Do you have tight hamstrings? You must start stretching! Lower back pain and discomfort? I bet you aren’t stretching! Sustained an injury to your hips or spine? Better do yoga!
These are the kind of insane misconceptions about stretching I deal with on a daily basis with my clients, some of whom, I may add, are world-class athletes pushing the limits of physical achievement. If world-class athletes are this confused about stretching, the layperson must be monumentally screwed when it comes to the subject.
What we have to ask is, what exactly does static stretching do to the human body, and does it have a place in athletic performance and reducing injury rates?
It’s important to mention that physiologically speaking, it’s extremely difficult, if not impossible, to actually add length to a contractile tissue such as a muscle. What’s essentially happening with any type of mobilization of an area is the relaxation of that muscle and the reduction of its tone, which are largely neuromuscular properties, not mechanical.
Now that we got that straight, here’s the deal. Static stretching of a tissue over 45-seconds increases muscular flexibility that may last more than 24 hours in certain muscle groups. That increased range of motion may be a double-edged sword, especially when executed right before an athletic event or workout.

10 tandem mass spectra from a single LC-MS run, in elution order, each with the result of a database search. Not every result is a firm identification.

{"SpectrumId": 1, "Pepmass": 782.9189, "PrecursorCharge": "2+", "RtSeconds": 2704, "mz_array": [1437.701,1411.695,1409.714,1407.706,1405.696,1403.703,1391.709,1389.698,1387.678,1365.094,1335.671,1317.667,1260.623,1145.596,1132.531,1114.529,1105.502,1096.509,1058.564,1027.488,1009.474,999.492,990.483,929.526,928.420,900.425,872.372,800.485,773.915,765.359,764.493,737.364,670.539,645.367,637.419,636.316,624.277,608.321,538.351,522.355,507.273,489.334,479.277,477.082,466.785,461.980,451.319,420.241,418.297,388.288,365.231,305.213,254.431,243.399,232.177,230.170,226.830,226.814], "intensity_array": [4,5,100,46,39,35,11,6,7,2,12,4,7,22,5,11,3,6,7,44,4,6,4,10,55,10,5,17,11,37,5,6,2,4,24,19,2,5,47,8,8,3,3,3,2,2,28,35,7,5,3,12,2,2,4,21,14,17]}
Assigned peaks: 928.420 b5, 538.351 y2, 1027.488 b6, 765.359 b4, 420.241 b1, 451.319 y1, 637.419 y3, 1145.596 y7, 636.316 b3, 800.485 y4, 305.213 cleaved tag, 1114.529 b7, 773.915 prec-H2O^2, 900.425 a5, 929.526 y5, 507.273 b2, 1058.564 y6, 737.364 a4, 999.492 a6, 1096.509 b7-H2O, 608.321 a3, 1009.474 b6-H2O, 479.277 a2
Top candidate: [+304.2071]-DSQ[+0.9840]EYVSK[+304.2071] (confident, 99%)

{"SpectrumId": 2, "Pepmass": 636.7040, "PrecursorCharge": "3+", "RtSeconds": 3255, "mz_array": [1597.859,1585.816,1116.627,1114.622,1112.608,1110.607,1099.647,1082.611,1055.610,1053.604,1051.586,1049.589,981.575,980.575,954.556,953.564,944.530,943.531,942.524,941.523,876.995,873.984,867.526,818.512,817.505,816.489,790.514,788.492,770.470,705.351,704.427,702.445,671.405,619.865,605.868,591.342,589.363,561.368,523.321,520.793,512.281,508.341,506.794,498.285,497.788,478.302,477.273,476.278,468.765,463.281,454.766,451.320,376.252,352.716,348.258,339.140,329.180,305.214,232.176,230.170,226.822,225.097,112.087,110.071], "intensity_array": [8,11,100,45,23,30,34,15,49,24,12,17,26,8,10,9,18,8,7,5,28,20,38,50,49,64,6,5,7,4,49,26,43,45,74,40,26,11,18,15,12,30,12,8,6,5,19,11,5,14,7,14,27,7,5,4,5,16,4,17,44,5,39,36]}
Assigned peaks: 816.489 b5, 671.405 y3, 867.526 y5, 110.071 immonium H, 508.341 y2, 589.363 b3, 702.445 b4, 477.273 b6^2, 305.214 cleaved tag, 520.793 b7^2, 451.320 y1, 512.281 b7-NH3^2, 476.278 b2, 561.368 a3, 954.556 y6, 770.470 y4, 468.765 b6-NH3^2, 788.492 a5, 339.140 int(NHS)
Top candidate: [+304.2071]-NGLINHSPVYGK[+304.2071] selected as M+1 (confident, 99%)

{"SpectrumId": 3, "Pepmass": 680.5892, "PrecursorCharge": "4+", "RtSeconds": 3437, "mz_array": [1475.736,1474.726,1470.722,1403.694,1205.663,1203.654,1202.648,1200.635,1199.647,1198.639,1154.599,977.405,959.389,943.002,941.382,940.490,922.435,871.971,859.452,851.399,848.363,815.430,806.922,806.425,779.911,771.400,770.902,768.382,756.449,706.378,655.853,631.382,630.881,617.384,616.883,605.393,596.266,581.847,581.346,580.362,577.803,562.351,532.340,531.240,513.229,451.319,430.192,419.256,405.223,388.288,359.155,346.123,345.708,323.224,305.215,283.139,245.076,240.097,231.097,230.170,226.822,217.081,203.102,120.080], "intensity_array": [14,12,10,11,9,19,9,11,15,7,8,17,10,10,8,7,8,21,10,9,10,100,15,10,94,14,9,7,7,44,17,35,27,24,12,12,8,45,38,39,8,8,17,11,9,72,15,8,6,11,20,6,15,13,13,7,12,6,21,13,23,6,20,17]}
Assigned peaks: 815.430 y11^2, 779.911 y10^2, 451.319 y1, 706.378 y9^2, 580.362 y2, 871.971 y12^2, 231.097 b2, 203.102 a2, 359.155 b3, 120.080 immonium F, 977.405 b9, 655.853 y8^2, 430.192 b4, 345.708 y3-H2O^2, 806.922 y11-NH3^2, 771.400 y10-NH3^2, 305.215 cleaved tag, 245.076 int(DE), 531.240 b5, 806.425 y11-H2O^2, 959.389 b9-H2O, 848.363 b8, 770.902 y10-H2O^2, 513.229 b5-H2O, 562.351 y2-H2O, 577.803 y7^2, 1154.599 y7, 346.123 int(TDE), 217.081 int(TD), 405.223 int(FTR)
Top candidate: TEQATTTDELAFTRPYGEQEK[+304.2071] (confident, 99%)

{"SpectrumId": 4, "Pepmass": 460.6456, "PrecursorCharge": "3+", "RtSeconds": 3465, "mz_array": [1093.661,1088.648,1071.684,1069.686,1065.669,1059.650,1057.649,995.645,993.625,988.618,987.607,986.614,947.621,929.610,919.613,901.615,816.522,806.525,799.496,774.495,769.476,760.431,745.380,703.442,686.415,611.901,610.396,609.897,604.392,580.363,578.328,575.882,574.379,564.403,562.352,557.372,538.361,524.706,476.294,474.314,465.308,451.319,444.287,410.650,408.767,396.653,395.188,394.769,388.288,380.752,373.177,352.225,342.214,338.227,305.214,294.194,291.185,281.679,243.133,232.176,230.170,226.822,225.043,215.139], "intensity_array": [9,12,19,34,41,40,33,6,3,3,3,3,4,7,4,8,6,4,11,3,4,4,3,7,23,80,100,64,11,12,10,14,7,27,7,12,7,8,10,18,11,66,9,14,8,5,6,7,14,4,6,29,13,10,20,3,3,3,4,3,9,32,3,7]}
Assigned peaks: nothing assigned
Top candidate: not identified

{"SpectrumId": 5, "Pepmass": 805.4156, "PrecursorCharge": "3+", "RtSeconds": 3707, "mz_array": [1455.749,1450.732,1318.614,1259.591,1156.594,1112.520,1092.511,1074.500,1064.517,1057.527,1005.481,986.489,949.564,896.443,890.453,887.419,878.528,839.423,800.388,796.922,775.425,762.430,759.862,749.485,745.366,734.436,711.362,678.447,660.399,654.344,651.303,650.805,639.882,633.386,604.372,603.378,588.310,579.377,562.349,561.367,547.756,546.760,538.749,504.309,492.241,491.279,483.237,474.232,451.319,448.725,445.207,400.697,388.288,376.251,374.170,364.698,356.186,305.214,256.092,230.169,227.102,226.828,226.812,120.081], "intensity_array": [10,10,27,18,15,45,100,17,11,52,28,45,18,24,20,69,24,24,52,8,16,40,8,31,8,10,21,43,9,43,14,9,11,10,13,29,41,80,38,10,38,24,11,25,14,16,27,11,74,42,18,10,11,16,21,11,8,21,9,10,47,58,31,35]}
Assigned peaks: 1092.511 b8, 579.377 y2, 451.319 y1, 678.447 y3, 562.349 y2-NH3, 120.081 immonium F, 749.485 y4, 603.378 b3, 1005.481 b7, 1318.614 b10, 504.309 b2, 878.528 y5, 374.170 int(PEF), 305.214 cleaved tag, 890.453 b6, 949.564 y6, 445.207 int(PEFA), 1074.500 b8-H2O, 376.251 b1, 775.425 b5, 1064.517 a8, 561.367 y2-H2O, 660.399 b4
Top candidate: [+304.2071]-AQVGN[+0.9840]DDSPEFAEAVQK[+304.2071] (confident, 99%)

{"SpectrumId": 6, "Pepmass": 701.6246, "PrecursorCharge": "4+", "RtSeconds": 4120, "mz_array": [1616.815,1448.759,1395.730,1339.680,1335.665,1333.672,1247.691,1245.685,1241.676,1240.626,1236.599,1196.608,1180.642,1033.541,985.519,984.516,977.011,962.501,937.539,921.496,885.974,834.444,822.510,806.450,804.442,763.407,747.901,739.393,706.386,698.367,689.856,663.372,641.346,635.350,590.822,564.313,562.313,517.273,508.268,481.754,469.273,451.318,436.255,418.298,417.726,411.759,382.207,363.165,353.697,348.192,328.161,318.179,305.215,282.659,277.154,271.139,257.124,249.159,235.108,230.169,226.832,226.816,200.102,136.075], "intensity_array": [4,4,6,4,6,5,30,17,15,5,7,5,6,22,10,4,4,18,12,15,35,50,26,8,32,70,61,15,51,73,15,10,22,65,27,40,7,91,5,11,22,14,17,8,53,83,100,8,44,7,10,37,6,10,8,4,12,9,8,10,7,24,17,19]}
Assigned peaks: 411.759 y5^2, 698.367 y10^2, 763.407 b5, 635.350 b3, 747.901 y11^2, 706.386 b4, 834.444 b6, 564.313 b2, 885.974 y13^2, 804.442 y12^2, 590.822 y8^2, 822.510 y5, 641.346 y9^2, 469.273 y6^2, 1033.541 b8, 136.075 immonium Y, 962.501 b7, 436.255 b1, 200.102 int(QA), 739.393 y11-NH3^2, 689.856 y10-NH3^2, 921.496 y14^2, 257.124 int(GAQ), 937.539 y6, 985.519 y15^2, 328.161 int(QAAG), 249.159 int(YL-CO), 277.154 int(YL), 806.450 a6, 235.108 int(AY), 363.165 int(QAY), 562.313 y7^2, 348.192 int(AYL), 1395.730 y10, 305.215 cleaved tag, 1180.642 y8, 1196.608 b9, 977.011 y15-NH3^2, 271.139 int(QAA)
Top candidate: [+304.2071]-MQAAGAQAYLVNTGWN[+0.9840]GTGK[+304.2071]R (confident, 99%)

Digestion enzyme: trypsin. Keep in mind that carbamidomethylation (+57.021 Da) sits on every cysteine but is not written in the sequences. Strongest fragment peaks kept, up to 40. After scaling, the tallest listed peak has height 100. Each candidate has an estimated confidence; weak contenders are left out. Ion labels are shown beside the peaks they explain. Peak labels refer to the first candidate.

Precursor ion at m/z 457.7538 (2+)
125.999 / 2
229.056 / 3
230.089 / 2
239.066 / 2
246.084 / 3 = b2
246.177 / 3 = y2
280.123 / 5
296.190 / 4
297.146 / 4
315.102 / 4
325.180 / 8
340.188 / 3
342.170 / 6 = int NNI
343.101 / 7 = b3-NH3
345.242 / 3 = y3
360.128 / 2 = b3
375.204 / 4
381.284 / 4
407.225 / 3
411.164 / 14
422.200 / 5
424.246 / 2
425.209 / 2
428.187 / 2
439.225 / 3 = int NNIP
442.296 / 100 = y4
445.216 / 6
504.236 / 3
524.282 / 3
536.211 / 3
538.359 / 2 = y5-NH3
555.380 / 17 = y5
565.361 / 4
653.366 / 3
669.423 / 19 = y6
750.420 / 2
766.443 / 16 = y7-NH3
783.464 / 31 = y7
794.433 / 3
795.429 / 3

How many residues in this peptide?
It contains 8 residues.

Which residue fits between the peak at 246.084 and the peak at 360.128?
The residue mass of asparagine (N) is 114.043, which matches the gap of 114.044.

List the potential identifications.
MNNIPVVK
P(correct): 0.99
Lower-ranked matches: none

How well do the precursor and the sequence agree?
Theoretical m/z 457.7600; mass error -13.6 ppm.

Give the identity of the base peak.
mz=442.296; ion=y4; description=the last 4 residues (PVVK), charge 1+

If you’re stretching with the intent of reducing the likelihood of sustaining an injury during athletic participation, the verdict is still out. What we do know is stretching can reduce muscular force and power output in certain muscle groups, which can potentially decrease the level of performance.
Not exactly what you were thinking when you went down to touch your toes, is it?
Static stretching done for long durations has its place in a select population of people who are literally so tonic (shortened and tightened) that administering a stretch is the only way to prevent serious and debilitating contractures.
For the rest of us, the use of dynamic stretching and oscillating protocols can get the job done without adding to the traditional problems posed by stretching.
Dynamic warm-ups are nothing new and should be programmed before every type of exercise, training, or athletic event to increase local blood flow to active tissues, lubricate joints, increase core temperature, and prime the neural system.
As for adding functional length to problematic tissues, the use of oscillations – moving in and out of near end-range of motion – for specific tissues can lead to marked improvements in the tone of tissues without overstressing the musculotendinous junctions that notoriously take the brunt of a static stretch hit.
Simply put the muscle you’re targeting into an end-range stretched position. Move back and forth, in and out of an end-range stretch, nice and easy with an oscillating motion.
This stretch-on, stretch-off range of motion may only be an inch or two, but it will be far easier on the tendons and non-contractile tissues.
Do this back and forth like a pumping motion, attempting to get just a little more range of motion through those tissues each time. Stick to 60-120 seconds per tissue to start with. Work your way up to 5 minutes at a time if you can stomach the tension.
Want more? Replace most of your stretching with accentuated eccentrics.